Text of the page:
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U.S. Vaccine Supply Timeline Gets Accelerated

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U.S. Vaccine Supply Timeline Gets Accelerated

One of the bright spots in the COVID-19 pandemic in recent months, despite the terrible ongoing toll, has been the prospect of a widespread vaccination program that everyone can access. Despite some setbacks and huge differences in how states are running their vaccination programs, Americans continue to get vaccinated at a rate that might have been surprising just a couple of months ago.

And then last week, President Joe Biden made an announcement that immediately stoked even more optimism — that the U.S. supply of COVID-19 vaccines was on track to be enough for every adult in the country by the end of May, as noted in a CNN article. This represents an acceleration of the original timeline announced by the Biden administration, which had previously predicted that this supply benchmark would be reached by the end of July.

It’s no mystery why the timeline got accelerated. The administration helped broker an agreement under which Merck, the U.S. pharmaceutical company, would help manufacture the recently approved vaccine developed by Johnson & Johnson. With two manufacturers working together instead of competing against each other, production of the vaccine could happen at a dramatically faster rate. Merck had been working on its own COVID-19 vaccine until the end of January this year, when early studies showed disappointing immune responses to the product.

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Invocation of the Defense Production Act

The administration also announced that it was invoking the Defense Production Act — a World War II–era law that lets the federal government make certain production demands of private corporations — to help make sure that two Merck facilities could be equipped with everything needed to manufacture the Johnson & Johnson vaccine, including machinery and components of the vaccine itself.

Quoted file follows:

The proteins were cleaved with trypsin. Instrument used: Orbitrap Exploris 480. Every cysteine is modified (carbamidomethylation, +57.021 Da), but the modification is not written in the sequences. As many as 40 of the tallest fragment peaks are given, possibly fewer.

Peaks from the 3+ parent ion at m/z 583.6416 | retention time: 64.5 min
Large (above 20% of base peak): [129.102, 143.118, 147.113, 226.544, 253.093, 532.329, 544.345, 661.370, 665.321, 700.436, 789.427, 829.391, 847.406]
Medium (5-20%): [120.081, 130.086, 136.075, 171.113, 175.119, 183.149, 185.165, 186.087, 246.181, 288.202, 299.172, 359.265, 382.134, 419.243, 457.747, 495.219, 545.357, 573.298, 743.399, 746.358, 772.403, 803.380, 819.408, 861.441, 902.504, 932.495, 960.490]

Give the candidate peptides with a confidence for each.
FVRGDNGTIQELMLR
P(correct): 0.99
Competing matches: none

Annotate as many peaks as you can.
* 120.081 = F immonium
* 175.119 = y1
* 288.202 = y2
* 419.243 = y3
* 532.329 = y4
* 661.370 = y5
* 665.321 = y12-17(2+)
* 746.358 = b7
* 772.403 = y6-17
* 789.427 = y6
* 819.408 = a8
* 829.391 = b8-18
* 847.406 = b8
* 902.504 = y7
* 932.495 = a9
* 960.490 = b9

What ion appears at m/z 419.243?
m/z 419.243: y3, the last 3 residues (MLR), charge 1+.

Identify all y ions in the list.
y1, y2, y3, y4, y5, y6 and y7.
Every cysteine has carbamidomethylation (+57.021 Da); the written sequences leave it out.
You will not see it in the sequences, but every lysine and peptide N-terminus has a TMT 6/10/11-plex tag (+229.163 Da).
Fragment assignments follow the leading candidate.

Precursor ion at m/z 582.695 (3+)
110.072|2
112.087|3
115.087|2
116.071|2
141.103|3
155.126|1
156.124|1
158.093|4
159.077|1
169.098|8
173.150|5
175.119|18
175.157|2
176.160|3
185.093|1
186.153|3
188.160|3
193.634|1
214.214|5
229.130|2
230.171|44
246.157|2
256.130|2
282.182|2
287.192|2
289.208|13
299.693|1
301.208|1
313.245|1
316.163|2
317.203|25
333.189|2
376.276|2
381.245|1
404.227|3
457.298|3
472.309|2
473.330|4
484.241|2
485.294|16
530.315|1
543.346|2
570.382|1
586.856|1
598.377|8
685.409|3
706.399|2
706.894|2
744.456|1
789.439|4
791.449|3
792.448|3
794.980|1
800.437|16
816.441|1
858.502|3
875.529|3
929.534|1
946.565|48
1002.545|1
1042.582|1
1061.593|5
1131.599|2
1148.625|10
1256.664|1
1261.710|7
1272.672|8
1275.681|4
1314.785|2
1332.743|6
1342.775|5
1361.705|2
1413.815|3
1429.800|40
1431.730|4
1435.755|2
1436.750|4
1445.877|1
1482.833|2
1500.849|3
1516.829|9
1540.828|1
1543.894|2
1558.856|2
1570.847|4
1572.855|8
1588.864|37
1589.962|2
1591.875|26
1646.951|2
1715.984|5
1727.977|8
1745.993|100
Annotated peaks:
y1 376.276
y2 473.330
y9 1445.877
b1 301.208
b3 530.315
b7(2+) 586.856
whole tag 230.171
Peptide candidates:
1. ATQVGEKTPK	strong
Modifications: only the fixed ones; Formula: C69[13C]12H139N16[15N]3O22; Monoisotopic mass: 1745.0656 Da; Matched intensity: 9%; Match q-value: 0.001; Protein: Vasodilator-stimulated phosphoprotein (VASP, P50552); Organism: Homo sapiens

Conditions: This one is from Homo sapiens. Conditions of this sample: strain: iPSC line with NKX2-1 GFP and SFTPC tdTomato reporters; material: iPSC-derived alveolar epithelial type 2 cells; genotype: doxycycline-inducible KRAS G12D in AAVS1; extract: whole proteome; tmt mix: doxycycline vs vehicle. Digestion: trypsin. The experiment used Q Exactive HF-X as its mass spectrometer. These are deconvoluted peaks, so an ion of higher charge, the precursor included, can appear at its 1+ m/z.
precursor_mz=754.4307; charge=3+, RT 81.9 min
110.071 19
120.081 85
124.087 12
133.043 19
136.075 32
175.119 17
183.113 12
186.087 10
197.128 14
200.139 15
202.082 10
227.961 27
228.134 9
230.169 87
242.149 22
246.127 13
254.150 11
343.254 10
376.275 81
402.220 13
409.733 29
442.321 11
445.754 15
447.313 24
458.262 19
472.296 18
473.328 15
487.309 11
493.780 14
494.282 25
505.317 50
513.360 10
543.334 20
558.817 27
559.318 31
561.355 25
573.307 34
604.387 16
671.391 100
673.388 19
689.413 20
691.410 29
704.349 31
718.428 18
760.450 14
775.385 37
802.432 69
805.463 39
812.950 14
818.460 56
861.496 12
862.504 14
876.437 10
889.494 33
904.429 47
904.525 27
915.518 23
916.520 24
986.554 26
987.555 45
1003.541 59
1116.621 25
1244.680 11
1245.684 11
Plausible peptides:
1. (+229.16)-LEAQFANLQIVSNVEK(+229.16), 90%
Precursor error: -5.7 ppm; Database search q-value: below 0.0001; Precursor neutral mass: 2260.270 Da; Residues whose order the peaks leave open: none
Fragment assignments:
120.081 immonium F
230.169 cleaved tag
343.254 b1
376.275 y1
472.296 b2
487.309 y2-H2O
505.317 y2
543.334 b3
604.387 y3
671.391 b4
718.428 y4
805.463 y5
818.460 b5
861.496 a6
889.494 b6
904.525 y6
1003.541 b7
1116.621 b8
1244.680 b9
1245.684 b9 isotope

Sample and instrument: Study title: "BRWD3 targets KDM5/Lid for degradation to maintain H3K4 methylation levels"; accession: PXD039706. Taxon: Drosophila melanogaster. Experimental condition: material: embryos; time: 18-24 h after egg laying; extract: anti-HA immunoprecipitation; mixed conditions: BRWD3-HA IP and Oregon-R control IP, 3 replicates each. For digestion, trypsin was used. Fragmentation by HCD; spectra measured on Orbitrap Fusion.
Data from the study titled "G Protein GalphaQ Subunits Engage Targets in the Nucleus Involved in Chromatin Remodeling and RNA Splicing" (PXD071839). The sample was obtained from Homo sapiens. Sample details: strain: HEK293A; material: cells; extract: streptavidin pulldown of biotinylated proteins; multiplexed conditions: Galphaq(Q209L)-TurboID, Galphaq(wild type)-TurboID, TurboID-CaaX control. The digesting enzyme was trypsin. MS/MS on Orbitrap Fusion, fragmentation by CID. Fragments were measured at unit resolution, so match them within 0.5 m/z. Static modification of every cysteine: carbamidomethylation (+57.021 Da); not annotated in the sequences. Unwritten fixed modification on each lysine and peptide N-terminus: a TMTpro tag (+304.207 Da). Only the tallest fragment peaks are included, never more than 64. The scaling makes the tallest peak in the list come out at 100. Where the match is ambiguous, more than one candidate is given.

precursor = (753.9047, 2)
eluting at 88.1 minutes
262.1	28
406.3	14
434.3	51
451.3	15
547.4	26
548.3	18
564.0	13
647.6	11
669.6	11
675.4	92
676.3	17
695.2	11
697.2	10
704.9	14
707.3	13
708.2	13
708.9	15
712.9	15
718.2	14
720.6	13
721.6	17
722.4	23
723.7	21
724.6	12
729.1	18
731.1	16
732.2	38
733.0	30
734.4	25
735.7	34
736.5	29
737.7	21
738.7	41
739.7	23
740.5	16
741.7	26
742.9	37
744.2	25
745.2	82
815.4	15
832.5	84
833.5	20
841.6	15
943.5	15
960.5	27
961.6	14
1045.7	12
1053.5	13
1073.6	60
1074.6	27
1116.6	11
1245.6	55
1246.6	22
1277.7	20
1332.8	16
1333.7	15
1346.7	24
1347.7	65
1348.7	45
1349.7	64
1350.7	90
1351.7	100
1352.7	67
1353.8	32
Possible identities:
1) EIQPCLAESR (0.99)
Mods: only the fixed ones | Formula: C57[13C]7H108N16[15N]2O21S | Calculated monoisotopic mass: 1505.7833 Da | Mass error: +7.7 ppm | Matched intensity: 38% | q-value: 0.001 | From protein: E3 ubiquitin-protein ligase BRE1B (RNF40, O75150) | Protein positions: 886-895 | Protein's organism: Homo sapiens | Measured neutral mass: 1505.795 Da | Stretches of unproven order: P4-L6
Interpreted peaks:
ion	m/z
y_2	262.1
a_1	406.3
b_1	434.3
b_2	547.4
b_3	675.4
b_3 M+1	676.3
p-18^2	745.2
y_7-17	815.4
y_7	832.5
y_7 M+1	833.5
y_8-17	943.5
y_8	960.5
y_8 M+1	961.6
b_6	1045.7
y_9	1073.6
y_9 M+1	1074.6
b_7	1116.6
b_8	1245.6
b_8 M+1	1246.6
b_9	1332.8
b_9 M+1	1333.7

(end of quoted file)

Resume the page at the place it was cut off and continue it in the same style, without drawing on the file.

While Johnson & Johnson initially announced that it had about four million doses of the company’s vaccine ready to ship, the new agreement with Merck means that about 20 million doses can be produced by the end of this month. But despite these rosy projections, Biden sought in last week’s announcement to dispel any notion that life will return to normal in the coming weeks.

“I have to be honest with you, this fight is far from over,” Biden said in his remarks. “Though we celebrate the news of a third vaccine, I urge all Americans, please keep washing your hands. Stay socially distanced. Wear masks, keep wearing them. Get vaccinated when it’s your turn. Now is not the time to let up.”

Want to learn more about coronavirus and diabetes? Read our latest COVID-19 updates.

Quinn Phillips

Quinn Phillips

Quinn Phillips on social media

A freelance health writer and editor based in Wisconsin, Phillips has a degree from Harvard University. He is a former Editorial Assistant for Diabetes Self-Management and has years of experience covering diabetes and related health conditions. Phillips writes on a variety of topics, but is especially interested in the intersection of health and public policy.

 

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